Friday, March 31, 2017

Introduction to Flowmeters

magnetic flowmeters
Magnetic flowmeters
(courtesy of Siemens)
Flowmeters measure the rate or quantity of moving fluids, in most cases liquid or gas, in an open channel or closed conduit. There are two basic flow measuring systems: those which produce volumetric flow measurements and those delivering a weight or mass based measurement. These two systems, required in many industries such as power, chemical, and water, can be integrated into existing or new installations.

Turbine flow meter
Turbine flow meter
internal view
(courtesy of Niagara)
For successful integration, the flow measurement systems can be installed in one of several methods, depending upon the technology employed by the instrument. For inline installation, fittings that create upstream and downstream connections that allow for flowmeter installation as an integral part of the piping system. Another configuration, direct insertion, will have a probe or assembly that extends into the piping cross section. There are also non-contact instruments that clamp on the exterior surface of the piping add gather measurements through the pipe wall without any contact with the flowing media.

Because they are needed for a variety of uses and industries, there are multiple types of flowmeters classified generally into four main groups: mechanical, inferential, electrical, and other.
Variable Area Flowmeters
Variable Area Flowmeters
(courtesy of Siemens)

Quantity meters, more commonly known as positive displacement meters, mass flowmeters, and fixed restriction variable head type flowmeters all fall beneath the mechanical category. Fixed restriction variable head type flowmeters use different sensors and tubes, such as orifice plates, flow nozzles, and venturi and pitot tubes.

Inferential flowmeters include turbine and target flowmeters, as well as variable area flowmeters also known as rotameters.

Laser doppler anemometers, ultrasonic flowmeters, and electromagnetic flowmeters are all electrical-type flowmeters.

For any flowmeter application or question, visit Ives Equipment at www.ivesequipment.com or call (877) 768-1600.

Wednesday, March 29, 2017

Instrumentation and Controls for the Grain Industry

instruments and control for grain producers
Instruments and control for grain producers.
Abstracted with permission from the Siemens "For the Love of Grain" article.  View the complete document at  the bottom of this post or download it from Ives Equipment here.

A successful grain merchant during the 1840s is considering expansion in the coming years. Recent years have been fruitful, but there are rumors of a new invention on the market: a grain elevator. Claims are that this elevator is able to unload more than 1,000 bushels each hour! Compare this to current operations where workers carry sacks of grain on their backs from wagons to waiting ships. Our grain merchant has seen firsthand the hazards of this process – everything from suffocating and explosive grain dust to the daily stresses on workers’ bodies. Will this new technology be able to increase the merchant’s profits as well as make a safer working environment for employees?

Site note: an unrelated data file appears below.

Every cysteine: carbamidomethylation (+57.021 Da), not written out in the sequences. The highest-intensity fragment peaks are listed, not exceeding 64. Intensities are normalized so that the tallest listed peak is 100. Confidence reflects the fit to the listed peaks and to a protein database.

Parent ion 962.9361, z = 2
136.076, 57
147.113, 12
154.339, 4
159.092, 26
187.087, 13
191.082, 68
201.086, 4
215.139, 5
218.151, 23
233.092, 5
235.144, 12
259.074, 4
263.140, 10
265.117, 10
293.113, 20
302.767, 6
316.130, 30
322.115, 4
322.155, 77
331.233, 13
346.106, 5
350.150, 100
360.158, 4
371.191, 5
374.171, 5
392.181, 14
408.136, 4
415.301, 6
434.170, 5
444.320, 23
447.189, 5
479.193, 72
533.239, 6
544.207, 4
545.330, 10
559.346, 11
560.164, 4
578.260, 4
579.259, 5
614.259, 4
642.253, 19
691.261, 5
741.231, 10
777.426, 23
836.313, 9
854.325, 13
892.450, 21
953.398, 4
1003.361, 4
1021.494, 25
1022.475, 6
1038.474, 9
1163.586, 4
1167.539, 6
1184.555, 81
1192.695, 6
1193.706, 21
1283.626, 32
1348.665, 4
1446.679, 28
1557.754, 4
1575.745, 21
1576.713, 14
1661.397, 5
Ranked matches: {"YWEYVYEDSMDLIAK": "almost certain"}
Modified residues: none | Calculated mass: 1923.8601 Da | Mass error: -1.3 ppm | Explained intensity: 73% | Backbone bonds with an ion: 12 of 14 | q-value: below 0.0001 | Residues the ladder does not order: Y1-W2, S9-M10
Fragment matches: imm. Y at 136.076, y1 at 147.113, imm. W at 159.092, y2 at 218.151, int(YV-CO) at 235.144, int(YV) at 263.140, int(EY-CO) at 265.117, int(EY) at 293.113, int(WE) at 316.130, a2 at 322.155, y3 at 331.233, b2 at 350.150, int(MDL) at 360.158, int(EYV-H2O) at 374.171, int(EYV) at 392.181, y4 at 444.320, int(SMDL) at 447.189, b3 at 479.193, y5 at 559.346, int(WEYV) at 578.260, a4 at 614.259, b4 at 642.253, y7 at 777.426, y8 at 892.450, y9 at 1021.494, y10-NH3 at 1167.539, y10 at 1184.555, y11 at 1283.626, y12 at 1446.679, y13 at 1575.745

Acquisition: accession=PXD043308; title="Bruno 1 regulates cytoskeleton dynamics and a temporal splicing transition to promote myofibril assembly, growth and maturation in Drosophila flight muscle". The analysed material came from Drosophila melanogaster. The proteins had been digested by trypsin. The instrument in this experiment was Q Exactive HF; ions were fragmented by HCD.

Over a century and a half later, mechanized equipment is now an essential part of the grain industry, from planting and growing to harvesting, handling, and milling grain. Your challenges are still the same as those of nineteenth century grain operators, though – how can you improve processes and cut costs while also increasing safety?

Promoting a culture of safety

Working with grain has the potential to be deadly, especially when grain is in motion. Similar to ‘quicksand,’ moving grain can bury a worker in seconds. In 2010, U.S. grain operators reported that fifty-one workers had been trapped in grain, more than in any year since Purdue University began collecting data on grain entrapments in 1978. Sadly, almost half of these entrapments led to fatalities.

Increasing automation

To prevent deadly occurrences such as these, the grain industry is increasingly taking steps to reduce grain handling and storage hazards. Improving efficiency in grain facilities through automation is becoming a growing industry trend. A concern for safety is one driver behind automating operations, as a reduction in human interactions with grain decreases the occurrence of accidents.

Another reason for the push towards automation is that owners are constantly looking to increase production and reduce expenses while still producing a high quality product. A solution is to invest in automated processes in a facility. Many facilities have moved to complete automation of production, termed Totally Integrated Automation (TIA).

Refining inventory management 

Tracking inventory in grain silos is a significant component of a successful grain operation. Managing raw materials and finished products is essential for keeping processes efficient and optimizing inventory ordering and shipments. By knowing where materials are located, companies can use these resources more effectively, decreasing human intervention and increasing efficiency. As well, checking bin levels on a regular basis requires substantial labor costs. To make inventory track-ing faster and more streamlined, the industry is continually moving towards automated inventory management.